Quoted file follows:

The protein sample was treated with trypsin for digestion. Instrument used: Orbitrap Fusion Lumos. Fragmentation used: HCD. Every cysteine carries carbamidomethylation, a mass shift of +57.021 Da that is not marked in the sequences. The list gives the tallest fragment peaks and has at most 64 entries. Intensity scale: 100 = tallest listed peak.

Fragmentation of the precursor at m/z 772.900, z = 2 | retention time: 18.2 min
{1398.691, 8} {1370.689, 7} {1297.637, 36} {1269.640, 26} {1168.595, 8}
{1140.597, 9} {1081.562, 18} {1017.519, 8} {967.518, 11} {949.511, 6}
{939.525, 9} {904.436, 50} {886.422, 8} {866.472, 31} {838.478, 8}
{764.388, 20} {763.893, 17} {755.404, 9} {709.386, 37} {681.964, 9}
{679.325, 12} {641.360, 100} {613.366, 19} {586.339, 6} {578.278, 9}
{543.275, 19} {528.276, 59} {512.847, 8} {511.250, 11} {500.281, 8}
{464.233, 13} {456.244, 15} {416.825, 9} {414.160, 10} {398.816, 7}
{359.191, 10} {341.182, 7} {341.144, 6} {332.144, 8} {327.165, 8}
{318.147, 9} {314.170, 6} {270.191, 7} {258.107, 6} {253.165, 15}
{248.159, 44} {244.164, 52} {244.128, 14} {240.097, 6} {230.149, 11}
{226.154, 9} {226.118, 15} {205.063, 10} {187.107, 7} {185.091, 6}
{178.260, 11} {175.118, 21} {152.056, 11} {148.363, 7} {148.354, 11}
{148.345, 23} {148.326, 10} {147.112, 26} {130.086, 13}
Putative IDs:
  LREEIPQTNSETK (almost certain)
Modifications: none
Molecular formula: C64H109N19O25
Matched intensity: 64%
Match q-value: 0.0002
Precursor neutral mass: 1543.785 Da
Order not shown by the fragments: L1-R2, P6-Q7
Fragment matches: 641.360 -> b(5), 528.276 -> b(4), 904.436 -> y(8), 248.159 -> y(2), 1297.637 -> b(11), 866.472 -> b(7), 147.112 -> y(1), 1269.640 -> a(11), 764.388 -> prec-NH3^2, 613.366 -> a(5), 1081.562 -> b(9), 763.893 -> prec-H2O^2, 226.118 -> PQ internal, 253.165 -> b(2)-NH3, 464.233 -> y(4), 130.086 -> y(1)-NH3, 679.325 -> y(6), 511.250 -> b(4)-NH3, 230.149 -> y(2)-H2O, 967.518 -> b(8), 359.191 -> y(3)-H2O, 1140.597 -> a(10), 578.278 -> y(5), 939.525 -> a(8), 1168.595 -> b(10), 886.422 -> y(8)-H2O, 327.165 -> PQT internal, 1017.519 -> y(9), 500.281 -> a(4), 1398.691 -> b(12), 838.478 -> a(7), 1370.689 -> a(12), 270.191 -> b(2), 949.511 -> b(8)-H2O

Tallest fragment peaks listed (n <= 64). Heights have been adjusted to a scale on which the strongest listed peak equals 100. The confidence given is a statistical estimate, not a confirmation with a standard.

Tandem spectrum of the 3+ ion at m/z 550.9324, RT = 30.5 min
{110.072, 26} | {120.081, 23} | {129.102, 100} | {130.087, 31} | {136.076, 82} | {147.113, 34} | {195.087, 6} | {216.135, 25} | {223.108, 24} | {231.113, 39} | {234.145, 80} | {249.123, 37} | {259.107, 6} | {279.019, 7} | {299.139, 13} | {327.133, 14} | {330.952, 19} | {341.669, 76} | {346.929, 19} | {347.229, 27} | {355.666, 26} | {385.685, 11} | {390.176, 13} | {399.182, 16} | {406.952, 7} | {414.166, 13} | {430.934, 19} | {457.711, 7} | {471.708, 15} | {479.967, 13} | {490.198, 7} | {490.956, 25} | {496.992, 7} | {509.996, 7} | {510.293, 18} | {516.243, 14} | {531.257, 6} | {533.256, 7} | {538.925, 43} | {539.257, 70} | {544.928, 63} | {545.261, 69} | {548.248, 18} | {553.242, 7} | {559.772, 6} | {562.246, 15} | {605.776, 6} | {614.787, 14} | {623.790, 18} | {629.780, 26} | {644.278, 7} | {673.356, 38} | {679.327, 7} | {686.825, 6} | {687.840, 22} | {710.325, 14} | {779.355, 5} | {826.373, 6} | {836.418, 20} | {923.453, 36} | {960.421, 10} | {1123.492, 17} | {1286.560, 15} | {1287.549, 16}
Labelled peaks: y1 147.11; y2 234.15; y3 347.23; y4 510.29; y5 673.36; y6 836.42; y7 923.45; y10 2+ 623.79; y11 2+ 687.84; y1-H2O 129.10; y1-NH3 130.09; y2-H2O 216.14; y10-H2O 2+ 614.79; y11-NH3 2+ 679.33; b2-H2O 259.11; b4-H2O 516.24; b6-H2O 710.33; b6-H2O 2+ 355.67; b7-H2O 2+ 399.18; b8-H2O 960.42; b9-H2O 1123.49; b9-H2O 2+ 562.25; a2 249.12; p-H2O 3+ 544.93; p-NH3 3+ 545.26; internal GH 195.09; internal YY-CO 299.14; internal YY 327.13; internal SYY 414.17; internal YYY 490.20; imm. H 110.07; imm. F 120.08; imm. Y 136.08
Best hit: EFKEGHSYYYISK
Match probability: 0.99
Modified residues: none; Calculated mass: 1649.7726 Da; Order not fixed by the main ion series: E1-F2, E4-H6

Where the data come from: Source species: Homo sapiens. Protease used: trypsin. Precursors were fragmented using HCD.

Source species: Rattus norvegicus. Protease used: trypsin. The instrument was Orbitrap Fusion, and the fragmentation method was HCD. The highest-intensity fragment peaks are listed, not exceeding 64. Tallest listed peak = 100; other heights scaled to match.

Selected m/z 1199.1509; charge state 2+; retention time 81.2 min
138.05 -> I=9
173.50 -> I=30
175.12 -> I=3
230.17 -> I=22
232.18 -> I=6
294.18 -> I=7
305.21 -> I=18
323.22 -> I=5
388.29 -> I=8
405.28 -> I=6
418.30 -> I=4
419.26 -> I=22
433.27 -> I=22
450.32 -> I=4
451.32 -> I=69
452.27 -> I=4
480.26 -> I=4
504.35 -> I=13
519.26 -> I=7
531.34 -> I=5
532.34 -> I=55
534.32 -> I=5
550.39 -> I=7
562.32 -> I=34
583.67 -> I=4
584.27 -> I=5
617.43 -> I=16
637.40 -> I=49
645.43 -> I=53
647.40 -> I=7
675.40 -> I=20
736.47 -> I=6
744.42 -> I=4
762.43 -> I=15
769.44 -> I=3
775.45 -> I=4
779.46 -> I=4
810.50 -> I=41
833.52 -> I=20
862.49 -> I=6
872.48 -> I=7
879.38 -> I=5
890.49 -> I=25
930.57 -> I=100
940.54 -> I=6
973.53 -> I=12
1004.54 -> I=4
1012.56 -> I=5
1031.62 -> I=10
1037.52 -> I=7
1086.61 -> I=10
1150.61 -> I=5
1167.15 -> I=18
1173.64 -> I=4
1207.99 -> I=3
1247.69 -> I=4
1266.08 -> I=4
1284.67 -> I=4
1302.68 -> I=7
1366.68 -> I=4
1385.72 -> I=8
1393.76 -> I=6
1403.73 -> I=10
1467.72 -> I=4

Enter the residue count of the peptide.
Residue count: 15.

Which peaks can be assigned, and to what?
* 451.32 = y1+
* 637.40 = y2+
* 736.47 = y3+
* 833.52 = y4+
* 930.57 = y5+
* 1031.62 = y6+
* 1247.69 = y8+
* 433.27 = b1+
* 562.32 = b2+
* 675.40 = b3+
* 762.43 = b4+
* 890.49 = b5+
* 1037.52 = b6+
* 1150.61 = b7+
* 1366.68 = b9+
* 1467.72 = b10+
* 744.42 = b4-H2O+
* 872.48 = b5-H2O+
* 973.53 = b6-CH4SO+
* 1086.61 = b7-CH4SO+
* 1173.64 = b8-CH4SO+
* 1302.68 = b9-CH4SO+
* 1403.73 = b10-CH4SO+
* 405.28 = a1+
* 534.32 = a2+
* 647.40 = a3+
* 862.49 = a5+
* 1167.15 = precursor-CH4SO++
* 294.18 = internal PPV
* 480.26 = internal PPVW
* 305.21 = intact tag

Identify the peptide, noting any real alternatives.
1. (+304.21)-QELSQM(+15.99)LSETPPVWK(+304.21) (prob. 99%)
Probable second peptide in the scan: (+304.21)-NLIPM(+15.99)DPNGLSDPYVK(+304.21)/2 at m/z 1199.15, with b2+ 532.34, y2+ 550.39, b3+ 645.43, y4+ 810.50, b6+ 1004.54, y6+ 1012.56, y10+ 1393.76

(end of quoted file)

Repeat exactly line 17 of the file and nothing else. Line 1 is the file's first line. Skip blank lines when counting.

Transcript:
  LREEIPQTNSETK (almost certain)